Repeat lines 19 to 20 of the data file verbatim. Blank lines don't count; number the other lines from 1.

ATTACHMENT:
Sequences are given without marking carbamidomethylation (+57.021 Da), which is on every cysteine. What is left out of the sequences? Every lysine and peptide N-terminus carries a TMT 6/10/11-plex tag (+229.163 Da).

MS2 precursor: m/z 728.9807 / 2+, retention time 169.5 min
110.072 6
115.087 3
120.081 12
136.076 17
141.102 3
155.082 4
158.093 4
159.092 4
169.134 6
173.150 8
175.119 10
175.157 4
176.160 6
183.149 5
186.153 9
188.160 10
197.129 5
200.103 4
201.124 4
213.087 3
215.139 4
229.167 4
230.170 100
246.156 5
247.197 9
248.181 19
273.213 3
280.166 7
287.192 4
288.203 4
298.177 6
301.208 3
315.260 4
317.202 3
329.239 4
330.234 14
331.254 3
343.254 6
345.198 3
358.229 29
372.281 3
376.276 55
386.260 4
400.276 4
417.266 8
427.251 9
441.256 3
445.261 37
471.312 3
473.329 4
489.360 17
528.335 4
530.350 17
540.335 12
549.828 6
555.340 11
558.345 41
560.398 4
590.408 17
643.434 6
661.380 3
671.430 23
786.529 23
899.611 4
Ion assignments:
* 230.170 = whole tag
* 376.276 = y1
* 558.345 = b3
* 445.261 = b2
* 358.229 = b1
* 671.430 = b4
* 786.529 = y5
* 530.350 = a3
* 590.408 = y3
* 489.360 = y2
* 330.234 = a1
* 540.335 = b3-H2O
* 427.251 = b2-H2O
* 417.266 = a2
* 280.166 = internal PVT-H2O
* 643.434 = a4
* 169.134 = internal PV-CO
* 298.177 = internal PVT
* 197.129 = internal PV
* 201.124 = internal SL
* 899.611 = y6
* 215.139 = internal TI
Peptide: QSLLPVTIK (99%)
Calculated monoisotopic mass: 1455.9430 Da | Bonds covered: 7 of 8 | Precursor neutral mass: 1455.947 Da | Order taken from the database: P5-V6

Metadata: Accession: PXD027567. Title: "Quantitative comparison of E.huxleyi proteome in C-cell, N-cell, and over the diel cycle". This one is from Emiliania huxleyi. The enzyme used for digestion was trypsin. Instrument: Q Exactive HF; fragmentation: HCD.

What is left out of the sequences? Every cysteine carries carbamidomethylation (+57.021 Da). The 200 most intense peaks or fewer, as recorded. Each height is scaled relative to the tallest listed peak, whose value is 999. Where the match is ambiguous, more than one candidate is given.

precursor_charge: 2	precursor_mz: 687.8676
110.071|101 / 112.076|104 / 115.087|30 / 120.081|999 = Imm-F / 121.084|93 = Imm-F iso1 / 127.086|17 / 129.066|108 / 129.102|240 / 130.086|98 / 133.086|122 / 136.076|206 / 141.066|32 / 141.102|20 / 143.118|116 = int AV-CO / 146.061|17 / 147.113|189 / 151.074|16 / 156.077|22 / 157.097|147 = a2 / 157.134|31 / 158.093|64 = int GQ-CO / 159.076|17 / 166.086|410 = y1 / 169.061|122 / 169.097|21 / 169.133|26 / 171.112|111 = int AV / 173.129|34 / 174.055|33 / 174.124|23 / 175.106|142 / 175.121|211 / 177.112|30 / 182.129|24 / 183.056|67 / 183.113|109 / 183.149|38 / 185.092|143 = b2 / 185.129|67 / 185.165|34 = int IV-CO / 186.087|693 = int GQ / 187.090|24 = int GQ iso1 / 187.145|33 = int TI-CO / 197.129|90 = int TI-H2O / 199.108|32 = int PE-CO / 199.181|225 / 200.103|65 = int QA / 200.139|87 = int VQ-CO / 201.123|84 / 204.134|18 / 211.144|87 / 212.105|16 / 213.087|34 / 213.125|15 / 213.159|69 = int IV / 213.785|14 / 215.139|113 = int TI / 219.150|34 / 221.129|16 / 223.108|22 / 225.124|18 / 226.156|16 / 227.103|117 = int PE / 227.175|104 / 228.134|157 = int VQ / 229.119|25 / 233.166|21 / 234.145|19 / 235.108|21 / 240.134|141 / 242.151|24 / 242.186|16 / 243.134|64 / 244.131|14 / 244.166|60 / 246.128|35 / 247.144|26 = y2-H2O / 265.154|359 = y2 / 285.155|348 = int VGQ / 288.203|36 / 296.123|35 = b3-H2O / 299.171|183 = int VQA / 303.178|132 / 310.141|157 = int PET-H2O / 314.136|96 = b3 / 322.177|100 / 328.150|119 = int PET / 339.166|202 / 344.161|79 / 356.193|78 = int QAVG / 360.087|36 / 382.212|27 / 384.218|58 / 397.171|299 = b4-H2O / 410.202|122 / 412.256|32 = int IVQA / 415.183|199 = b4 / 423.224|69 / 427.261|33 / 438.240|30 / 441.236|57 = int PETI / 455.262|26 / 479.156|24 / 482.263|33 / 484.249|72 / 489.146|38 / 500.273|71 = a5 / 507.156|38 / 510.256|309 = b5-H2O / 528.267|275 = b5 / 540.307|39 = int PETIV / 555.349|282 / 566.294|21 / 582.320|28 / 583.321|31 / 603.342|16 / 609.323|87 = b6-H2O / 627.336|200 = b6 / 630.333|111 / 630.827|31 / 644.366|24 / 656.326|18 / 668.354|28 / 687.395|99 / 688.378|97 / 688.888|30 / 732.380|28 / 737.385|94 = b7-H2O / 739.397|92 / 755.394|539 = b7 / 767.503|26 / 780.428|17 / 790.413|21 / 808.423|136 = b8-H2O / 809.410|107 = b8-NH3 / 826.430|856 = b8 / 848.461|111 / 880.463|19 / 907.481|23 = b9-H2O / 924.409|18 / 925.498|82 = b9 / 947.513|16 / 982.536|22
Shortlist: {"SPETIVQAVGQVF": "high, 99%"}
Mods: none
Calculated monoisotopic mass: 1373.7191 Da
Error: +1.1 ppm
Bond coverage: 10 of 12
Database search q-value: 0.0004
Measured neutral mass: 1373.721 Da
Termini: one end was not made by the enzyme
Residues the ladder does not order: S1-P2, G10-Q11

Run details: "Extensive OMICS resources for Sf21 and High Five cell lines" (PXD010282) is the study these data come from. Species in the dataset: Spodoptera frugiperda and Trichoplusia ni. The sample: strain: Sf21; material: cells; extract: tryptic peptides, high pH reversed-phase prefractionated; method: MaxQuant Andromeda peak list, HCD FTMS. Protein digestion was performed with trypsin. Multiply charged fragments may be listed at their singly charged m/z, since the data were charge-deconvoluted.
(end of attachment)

197.129 5
200.103 4